Surgery to remove the whole breast is called a mastectomy. You may be offered a mastectomy if:
- there is cancer in more than one area of the breast
- the cancer is large compared to the size of the breast
- you have had radiation therapy to the same breast before and so cannot have it again
- clear margins cannot be obtained
- you find out that you have the BRCA1 or BRCA2 gene mutation at the time of your breast cancer.
You may decide that you would prefer a mastectomy rather than breast-conserving surgery, especially if you can’t have radiation therapy. Some women choose a mastectomy even for a very small cancer.
Most mastectomies remove the nipple with the breast. In some cases, the surgeon may be able to perform a skin-sparing or nipple-sparing mastectomy. This means that more of the normal skin – with or without the nipple – is kept. It allows the surgeon to do an immediate breast reconstruction.
If you don’t have an immediate reconstruction, you can wear a soft temporary breast prosthesis inside your bra while your surgical wound heals. After this time, you can be fitted for a permanent breast prosthesis.
Some women who need a mastectomy because of cancer in one breast choose to have the other breast removed as well. This surgery is known as a contralateral prophylactic mastectomy. Your surgeon may recommend a double mastectomy if you have the BRCA1 or BRCA2 gene mutation, because the mutation increases the risk of developing another breast cancer. Some women with average risk also choose to have a double mastectomy, even though it does not normally make any difference to survival rates.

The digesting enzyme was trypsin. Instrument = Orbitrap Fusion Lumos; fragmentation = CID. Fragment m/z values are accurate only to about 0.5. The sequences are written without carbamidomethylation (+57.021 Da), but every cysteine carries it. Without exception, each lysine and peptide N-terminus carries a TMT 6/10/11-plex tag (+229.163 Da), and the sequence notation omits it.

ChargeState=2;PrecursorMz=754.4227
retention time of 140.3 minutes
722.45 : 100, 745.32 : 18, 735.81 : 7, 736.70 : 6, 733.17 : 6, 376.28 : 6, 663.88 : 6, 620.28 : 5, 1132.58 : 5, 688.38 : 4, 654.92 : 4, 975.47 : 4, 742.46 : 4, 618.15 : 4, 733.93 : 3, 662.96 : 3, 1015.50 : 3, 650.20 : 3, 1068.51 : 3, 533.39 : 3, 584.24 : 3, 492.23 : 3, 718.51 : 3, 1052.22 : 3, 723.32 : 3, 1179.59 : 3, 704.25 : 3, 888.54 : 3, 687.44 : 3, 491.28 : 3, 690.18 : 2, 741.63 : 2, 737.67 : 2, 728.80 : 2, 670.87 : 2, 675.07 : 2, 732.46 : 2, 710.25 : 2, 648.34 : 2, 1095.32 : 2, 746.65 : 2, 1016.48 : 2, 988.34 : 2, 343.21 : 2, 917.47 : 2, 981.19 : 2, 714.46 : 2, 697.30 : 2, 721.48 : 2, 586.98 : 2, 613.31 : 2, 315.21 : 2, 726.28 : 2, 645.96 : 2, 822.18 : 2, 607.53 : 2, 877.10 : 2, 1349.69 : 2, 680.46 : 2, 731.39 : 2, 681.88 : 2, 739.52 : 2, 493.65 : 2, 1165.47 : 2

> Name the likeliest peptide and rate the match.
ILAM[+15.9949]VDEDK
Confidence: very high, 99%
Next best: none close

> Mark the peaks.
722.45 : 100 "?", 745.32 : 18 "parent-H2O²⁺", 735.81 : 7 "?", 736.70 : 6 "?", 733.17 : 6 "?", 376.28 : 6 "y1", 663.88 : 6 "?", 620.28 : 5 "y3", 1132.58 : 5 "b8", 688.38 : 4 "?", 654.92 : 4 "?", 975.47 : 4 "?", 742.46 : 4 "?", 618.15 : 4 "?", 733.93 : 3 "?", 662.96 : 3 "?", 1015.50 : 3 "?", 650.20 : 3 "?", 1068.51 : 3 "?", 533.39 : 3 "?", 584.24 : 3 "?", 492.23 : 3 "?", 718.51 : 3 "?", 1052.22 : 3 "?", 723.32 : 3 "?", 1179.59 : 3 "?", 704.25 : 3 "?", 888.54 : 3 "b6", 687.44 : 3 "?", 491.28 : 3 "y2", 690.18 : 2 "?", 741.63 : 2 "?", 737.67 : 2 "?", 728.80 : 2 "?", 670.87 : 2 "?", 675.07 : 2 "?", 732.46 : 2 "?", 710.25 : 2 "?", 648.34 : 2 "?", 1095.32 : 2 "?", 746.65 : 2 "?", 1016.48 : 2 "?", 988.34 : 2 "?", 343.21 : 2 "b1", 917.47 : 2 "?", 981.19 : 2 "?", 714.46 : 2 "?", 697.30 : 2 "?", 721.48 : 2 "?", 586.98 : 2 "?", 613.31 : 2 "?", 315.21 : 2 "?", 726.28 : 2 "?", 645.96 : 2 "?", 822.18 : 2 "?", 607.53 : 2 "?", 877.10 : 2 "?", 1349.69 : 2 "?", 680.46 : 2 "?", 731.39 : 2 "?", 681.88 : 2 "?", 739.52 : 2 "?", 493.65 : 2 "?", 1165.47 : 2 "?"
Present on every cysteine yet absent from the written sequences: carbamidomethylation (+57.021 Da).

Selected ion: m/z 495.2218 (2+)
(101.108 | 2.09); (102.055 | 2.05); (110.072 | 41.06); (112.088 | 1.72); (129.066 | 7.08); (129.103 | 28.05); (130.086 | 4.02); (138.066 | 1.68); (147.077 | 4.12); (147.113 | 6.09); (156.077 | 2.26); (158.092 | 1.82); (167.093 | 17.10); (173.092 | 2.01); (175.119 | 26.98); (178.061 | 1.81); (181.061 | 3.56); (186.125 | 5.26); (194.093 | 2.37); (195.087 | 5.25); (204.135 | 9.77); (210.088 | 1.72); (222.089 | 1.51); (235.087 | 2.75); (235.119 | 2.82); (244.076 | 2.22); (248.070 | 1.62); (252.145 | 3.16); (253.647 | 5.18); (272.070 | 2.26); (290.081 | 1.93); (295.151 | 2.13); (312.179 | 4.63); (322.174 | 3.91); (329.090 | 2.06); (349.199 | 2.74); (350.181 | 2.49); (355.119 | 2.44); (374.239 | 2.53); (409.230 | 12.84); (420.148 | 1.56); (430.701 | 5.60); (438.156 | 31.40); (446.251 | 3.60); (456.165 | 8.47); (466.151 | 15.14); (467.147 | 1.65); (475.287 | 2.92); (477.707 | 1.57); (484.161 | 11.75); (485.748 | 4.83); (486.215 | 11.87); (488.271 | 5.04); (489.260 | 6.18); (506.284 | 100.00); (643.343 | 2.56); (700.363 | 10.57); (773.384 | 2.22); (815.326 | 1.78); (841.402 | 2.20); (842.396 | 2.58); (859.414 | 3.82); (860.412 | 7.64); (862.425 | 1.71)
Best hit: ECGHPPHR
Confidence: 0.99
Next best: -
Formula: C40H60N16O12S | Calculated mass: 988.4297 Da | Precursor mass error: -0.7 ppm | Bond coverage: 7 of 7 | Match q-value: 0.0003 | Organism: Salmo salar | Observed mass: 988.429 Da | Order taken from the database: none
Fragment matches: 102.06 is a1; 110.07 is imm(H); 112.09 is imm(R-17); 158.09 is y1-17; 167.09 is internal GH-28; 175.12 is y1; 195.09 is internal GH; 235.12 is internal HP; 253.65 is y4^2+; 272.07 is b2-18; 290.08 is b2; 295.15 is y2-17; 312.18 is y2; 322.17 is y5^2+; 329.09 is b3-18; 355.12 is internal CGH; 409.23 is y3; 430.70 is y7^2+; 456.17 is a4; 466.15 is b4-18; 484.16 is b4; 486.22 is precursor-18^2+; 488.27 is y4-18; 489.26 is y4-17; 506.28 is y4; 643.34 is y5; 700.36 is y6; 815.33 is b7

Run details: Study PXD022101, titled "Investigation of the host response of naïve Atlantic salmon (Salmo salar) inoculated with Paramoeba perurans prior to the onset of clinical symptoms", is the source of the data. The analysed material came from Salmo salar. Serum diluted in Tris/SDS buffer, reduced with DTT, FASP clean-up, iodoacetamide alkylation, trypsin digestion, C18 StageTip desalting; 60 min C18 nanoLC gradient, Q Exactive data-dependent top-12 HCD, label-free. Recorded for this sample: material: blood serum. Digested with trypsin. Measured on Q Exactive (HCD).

Prof Christobel Saunders, Professor of Surgical Oncology and Head, Division of Surgery, The University of Western Australia, and Consultant Surgeon, Royal Perth, Fiona Stanley and St John of God Subiaco Hospitals, WA; Dr Marie-Frances Burke, Radiation Oncologist, Medical Director, Genesis CancerCare Queensland, QLD; Kylie Campbell, Breast Care Nurse and Clinical Lead, Murraylands, McGrath Foundation, SA; Carmen Heathcote, 13 11 20 Consultant, Cancer Council Queensland, QLD; Annmaree Mitchell, Consumer; Sarah Pratt, Nurse Coordinator, Breast Service, Peter MacCallum Cancer Centre, VIC; Dr Wendy Vincent, Breast Physician, Chris O’Brien Lifehouse and Royal Hospital for Women, Randwick, NSW, and Clinical Director BreastScreen NSW, Royal Prince Alfred Hospital, NSW; A/Prof Nicholas Wilcken, Director of Medical Oncology, Westmead Hospital, and Co-ordinating Editor, Cochrane Breast Cancer Group, NSW. We also thank the health professionals, consumers and editorial teams who have worked on previous editions of this title. This booklet is funded through the generosity of the people of Australia.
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